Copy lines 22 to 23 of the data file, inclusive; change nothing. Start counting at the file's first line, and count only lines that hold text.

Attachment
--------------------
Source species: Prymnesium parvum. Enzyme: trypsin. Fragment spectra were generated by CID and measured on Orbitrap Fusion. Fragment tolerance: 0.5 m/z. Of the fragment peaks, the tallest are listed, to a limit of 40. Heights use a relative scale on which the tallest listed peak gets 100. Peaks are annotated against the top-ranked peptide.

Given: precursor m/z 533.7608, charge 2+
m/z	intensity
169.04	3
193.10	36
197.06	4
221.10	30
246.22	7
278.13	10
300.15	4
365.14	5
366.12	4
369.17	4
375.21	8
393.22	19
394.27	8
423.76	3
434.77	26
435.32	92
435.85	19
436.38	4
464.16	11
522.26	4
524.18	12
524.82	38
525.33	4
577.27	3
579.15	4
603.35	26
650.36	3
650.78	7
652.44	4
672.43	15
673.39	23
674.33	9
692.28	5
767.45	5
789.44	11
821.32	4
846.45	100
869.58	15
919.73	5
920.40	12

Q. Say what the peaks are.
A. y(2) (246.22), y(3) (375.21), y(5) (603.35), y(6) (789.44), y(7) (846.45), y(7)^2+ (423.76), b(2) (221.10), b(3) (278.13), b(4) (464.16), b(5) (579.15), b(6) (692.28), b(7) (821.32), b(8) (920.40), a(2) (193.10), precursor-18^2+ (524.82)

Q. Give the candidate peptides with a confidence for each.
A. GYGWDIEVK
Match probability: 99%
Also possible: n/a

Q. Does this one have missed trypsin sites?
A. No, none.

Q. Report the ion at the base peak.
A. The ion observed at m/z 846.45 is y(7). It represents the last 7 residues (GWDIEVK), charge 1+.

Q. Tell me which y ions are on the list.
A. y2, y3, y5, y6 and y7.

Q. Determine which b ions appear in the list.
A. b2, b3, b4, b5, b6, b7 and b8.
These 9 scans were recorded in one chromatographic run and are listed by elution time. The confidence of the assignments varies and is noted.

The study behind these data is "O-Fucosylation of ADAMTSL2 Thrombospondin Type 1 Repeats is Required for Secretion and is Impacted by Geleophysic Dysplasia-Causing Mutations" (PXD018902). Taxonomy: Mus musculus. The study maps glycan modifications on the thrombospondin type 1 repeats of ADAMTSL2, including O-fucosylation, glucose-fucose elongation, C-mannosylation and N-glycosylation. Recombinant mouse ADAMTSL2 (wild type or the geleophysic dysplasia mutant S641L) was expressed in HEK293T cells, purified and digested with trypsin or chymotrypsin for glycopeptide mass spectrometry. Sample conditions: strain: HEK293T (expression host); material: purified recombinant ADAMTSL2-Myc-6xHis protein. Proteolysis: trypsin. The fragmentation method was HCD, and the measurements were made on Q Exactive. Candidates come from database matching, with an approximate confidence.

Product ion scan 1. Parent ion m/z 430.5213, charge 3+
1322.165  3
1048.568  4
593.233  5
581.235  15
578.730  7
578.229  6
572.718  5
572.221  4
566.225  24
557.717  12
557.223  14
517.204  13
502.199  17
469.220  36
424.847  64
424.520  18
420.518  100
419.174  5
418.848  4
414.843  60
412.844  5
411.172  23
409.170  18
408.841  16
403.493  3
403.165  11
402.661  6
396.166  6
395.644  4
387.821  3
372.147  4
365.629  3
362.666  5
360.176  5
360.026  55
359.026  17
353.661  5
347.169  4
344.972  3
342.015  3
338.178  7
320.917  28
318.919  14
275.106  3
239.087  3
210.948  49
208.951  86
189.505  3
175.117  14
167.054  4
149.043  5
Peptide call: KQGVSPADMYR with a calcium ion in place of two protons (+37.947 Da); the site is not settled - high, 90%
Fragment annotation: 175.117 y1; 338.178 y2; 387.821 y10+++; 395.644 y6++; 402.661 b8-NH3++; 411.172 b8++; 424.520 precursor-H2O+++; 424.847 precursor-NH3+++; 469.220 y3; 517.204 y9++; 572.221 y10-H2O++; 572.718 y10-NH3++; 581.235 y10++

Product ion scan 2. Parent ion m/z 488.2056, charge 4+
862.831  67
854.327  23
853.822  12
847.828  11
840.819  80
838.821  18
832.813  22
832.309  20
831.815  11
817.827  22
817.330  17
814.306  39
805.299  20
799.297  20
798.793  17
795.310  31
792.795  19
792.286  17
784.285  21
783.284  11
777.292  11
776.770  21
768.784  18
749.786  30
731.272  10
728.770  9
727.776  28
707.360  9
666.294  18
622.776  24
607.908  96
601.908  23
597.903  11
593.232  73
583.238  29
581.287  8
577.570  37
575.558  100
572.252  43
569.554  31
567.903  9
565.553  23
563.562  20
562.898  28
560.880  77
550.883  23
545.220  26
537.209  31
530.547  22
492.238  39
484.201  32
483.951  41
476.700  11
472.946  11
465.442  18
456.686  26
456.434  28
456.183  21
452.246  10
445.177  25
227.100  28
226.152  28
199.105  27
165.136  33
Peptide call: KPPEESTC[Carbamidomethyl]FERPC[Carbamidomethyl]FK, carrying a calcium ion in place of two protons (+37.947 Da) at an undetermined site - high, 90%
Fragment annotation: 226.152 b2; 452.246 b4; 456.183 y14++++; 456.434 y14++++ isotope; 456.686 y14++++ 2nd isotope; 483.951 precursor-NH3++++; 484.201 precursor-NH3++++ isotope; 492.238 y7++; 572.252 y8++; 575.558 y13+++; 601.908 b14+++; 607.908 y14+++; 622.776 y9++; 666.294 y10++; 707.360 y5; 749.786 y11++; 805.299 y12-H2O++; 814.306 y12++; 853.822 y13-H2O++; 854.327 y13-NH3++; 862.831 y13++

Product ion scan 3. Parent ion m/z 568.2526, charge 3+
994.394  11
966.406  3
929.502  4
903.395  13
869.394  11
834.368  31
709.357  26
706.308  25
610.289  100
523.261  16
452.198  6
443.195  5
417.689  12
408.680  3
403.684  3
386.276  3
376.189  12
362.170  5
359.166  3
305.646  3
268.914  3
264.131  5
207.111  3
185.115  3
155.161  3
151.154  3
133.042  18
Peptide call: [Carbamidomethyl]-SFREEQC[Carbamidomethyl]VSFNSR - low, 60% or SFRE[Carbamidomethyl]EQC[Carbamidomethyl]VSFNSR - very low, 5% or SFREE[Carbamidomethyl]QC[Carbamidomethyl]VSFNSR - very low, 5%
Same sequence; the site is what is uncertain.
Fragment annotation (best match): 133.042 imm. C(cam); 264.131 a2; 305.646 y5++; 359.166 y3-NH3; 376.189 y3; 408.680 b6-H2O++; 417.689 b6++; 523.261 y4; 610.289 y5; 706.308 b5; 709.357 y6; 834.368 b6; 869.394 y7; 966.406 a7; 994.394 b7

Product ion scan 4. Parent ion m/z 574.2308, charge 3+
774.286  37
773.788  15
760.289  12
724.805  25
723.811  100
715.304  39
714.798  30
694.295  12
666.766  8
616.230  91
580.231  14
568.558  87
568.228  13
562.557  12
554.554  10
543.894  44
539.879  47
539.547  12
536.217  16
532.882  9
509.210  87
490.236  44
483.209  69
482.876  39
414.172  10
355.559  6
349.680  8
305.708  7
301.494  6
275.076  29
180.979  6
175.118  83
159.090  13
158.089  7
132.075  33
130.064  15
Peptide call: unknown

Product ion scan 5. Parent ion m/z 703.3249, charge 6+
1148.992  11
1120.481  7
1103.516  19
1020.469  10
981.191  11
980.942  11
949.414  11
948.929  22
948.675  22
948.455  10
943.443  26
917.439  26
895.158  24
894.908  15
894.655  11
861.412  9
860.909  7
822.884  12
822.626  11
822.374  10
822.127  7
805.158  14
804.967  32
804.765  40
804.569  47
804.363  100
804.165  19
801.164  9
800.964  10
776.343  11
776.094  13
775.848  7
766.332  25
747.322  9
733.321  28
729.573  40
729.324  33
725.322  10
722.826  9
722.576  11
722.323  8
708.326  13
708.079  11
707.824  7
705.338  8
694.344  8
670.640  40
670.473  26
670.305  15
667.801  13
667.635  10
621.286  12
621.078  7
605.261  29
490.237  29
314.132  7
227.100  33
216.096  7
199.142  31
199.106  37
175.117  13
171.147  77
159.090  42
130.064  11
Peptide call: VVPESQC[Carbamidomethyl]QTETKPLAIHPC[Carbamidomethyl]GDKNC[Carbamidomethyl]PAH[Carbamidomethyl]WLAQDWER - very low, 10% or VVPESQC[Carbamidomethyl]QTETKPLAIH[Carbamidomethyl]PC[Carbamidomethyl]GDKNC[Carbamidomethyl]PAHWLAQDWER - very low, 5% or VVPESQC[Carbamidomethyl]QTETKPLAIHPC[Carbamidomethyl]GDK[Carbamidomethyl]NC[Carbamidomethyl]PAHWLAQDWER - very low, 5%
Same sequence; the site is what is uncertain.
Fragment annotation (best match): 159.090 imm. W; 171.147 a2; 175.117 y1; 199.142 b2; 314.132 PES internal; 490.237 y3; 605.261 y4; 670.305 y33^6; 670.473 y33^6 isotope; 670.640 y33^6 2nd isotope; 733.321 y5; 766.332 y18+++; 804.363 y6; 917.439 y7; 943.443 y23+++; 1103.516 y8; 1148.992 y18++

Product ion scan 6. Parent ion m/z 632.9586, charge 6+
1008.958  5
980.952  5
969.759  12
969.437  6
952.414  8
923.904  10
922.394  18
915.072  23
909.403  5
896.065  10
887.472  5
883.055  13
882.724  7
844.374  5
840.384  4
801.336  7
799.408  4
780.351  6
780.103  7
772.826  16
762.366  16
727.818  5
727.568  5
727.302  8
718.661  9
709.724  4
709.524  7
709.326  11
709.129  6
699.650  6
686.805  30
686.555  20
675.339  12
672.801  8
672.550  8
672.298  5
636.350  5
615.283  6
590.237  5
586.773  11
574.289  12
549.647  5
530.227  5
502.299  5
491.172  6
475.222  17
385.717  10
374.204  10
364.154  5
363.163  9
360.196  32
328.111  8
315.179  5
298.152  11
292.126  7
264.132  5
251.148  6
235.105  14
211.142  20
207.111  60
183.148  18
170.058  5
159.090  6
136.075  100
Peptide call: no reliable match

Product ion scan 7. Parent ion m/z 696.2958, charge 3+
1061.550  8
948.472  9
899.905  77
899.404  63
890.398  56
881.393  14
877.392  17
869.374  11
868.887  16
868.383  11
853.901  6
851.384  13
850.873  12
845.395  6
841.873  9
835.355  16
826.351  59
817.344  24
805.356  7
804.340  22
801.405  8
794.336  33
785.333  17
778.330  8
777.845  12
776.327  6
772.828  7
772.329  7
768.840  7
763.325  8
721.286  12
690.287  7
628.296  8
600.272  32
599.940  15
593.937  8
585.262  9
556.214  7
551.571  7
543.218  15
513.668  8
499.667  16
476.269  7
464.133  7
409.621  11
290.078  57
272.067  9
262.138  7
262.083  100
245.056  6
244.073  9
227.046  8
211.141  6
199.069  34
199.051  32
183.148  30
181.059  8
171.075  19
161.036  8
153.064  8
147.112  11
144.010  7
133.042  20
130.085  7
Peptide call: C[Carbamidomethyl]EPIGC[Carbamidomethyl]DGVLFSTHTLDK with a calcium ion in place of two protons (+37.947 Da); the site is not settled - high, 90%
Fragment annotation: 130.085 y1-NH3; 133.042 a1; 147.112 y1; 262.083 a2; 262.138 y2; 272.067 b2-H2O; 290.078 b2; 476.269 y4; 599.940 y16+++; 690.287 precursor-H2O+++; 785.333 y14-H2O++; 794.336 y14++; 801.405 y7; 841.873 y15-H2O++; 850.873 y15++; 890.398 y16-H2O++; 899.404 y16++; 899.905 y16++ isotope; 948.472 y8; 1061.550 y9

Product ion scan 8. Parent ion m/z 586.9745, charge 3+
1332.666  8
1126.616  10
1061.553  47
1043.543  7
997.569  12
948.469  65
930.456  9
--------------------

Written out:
464.16	11
522.26	4